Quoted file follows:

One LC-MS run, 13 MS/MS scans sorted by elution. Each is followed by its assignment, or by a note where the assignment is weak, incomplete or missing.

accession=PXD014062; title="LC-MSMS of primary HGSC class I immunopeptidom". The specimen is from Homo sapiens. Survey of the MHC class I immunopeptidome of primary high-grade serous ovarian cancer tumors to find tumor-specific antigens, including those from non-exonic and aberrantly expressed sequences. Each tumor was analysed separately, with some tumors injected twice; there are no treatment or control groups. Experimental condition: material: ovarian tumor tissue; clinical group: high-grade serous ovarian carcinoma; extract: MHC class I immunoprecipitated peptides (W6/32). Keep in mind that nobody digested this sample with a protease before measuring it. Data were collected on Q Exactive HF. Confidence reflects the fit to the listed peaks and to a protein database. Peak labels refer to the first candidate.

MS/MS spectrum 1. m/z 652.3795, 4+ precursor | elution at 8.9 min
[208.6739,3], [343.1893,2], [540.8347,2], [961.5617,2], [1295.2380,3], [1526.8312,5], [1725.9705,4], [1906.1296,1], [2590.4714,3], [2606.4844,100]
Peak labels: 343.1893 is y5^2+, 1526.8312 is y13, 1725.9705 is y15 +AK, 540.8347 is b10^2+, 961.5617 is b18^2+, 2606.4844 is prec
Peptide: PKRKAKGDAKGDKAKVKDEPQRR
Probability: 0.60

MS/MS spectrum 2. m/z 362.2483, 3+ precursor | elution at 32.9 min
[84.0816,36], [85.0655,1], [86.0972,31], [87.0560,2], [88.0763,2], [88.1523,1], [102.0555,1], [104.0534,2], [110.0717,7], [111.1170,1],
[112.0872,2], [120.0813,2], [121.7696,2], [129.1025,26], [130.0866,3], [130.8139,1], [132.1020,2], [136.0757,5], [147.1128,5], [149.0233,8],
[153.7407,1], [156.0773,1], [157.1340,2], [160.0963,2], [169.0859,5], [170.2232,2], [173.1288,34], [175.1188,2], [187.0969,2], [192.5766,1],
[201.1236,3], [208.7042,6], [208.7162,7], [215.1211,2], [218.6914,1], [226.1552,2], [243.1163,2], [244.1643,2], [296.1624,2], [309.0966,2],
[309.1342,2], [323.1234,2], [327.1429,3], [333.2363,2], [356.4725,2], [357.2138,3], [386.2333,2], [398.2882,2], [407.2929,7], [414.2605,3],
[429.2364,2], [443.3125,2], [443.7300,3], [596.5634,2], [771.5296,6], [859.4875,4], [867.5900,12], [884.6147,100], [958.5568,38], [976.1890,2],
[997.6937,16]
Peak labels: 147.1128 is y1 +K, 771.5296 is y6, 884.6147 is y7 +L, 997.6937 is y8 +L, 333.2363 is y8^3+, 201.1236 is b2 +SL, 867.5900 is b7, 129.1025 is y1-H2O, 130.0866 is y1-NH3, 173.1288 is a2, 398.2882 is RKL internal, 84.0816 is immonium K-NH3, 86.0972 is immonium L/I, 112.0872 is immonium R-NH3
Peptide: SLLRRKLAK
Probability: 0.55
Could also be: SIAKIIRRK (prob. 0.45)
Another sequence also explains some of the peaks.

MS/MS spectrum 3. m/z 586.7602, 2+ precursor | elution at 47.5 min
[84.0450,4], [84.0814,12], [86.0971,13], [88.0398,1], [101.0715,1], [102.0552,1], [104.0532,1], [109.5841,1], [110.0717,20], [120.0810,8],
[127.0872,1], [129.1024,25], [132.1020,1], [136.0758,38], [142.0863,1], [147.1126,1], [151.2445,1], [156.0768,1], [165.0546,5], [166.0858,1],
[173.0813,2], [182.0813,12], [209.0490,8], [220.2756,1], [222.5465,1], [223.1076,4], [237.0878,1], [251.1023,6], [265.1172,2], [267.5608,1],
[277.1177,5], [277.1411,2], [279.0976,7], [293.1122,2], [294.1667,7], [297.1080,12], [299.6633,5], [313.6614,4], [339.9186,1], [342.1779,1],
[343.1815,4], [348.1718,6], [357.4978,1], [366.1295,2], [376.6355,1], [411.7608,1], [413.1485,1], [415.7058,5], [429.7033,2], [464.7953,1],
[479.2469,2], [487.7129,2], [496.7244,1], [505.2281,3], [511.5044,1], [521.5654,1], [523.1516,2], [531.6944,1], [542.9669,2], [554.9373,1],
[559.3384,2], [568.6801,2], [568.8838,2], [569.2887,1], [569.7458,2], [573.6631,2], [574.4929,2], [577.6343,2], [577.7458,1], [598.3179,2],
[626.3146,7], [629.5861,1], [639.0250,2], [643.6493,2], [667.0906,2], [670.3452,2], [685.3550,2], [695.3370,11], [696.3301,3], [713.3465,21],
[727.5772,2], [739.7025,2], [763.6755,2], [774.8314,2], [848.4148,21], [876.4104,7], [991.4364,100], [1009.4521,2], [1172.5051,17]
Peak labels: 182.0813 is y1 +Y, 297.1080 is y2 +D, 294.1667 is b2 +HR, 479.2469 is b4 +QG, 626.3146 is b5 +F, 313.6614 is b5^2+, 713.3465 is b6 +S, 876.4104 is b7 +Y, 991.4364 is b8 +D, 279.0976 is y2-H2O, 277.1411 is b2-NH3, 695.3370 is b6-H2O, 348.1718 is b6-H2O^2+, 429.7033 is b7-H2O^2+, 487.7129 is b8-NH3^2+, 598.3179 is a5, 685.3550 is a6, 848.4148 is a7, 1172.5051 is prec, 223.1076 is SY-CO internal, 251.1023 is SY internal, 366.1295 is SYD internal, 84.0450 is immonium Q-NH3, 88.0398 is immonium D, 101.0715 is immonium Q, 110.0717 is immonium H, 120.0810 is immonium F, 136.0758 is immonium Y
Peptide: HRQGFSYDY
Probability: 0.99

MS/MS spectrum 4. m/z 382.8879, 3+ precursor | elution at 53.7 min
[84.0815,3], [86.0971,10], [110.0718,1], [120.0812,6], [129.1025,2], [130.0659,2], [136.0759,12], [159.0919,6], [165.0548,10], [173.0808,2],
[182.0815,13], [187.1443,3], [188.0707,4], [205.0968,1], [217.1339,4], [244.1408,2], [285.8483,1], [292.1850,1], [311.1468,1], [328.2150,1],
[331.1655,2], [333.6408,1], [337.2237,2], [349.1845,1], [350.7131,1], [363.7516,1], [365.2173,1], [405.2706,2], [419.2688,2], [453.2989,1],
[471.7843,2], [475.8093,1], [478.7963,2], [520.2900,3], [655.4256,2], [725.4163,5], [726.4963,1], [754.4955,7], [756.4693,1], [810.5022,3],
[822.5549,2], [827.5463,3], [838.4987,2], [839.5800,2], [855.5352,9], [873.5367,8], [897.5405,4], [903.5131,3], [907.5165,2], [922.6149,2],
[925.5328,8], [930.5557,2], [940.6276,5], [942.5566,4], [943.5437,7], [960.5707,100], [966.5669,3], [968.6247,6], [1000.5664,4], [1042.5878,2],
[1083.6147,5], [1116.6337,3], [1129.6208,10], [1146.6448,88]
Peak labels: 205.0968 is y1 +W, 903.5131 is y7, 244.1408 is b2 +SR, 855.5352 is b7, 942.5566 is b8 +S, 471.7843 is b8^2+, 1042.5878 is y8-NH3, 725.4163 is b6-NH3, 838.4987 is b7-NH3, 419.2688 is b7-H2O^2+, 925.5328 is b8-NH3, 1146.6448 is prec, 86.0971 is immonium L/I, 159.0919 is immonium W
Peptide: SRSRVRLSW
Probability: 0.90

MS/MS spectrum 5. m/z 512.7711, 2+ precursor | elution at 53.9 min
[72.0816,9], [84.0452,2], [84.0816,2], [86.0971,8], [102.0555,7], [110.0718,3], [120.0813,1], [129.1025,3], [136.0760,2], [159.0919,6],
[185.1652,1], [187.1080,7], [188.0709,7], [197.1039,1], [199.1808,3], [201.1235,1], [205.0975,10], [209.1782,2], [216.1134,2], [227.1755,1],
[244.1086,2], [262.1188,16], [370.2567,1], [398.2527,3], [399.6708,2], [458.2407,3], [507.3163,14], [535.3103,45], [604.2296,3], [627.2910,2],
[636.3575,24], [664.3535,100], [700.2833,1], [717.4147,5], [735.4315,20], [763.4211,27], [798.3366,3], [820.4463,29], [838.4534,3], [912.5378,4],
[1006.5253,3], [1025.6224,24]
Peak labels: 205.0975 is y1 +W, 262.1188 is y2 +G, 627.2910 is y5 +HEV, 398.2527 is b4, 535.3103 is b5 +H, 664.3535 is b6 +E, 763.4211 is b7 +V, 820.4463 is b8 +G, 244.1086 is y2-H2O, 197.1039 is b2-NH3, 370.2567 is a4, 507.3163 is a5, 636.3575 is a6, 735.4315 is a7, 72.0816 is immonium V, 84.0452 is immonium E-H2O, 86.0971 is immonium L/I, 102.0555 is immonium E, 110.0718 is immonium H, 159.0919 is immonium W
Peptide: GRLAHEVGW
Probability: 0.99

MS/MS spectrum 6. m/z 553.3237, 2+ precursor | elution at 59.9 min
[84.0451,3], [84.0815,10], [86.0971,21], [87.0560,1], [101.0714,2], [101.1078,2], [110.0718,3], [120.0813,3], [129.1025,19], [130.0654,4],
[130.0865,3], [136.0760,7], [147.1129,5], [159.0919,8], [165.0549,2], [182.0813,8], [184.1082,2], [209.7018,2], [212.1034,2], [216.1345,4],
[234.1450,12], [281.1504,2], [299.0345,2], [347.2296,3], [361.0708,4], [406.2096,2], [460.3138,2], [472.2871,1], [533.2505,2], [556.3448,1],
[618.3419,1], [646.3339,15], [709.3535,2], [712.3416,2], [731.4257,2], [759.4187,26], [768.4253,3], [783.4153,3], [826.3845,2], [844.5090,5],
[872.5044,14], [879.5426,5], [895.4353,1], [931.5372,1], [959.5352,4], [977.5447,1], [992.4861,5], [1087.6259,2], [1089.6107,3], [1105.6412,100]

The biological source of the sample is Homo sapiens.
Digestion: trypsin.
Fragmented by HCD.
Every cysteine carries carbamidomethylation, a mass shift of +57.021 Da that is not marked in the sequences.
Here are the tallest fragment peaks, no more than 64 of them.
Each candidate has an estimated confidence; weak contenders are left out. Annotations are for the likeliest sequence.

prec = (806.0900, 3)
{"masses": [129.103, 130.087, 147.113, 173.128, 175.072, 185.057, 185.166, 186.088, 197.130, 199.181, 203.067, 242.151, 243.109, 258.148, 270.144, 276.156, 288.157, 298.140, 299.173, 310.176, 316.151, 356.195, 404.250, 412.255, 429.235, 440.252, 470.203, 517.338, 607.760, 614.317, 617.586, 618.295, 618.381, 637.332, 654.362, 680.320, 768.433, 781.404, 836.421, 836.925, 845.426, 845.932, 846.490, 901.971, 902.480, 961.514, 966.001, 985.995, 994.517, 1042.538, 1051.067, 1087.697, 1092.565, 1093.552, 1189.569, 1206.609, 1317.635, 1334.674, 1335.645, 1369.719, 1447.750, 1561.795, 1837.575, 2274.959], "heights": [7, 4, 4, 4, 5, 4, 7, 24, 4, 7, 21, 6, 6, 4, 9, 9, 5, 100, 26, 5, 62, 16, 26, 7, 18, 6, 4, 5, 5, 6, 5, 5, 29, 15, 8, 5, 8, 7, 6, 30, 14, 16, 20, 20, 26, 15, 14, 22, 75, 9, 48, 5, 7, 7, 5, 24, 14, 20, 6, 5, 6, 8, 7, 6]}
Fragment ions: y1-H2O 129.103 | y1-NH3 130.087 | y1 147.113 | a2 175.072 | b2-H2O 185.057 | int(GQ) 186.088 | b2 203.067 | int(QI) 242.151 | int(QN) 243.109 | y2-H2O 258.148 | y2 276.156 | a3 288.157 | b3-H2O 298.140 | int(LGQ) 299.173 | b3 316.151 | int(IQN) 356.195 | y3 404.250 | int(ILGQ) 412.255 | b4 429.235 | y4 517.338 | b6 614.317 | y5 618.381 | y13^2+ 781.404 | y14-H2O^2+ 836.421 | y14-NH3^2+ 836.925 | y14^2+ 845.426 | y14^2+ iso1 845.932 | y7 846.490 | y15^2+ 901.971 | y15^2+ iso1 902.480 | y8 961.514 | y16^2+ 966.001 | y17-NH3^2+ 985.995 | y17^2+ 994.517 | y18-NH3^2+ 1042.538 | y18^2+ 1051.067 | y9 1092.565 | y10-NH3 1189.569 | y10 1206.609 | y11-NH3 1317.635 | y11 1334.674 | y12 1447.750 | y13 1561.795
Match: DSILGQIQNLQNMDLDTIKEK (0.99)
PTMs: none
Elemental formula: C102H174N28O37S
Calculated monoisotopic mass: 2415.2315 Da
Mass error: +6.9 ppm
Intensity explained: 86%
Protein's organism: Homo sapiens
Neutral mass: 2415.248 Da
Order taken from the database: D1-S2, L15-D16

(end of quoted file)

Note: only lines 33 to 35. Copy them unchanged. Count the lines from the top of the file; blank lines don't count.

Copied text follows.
Probability: 0.99

MS/MS spectrum 4. m/z 382.8879, 3+ precursor | elution at 53.7 min
[84.0815,3], [86.0971,10], [110.0718,1], [120.0812,6], [129.1025,2], [130.0659,2], [136.0759,12], [159.0919,6], [165.0548,10], [173.0808,2],